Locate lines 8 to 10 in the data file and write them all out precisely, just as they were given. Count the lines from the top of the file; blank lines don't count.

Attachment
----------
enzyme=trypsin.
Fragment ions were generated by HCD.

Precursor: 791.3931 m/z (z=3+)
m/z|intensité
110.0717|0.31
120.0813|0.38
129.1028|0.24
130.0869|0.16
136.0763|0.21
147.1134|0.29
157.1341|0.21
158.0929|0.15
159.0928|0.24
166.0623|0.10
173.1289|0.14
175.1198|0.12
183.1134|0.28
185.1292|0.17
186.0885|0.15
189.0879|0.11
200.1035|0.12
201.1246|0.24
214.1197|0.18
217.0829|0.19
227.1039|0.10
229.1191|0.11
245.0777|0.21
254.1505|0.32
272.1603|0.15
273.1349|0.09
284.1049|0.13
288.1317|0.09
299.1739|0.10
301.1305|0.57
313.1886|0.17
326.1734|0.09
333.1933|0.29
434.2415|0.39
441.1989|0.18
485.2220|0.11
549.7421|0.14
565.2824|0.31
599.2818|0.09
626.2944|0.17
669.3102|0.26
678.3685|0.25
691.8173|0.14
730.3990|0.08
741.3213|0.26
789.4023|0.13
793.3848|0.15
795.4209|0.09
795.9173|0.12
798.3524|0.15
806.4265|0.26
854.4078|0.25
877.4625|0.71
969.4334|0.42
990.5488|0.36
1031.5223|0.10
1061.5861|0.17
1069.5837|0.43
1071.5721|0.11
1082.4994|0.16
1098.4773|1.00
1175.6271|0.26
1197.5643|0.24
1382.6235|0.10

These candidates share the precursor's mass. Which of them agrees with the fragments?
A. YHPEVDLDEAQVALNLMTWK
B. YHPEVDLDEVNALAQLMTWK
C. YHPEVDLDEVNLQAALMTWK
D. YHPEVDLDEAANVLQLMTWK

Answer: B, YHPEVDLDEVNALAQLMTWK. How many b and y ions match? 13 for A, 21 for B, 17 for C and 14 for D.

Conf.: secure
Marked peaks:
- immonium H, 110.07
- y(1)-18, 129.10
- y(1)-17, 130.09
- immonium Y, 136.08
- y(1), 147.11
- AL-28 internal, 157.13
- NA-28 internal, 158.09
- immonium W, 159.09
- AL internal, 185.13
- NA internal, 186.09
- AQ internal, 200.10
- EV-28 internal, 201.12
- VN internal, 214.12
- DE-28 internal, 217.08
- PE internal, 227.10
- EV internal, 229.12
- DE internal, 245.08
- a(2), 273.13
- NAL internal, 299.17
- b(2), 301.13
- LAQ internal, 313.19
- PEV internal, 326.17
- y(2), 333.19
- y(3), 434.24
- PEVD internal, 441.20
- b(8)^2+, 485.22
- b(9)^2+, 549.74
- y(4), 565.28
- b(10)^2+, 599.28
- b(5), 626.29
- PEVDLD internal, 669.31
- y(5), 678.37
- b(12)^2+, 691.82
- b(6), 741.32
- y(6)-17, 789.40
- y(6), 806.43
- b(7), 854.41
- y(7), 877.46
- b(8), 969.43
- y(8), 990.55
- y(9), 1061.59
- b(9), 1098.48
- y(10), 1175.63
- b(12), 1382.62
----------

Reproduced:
130.0869|0.16
136.0763|0.21
147.1134|0.29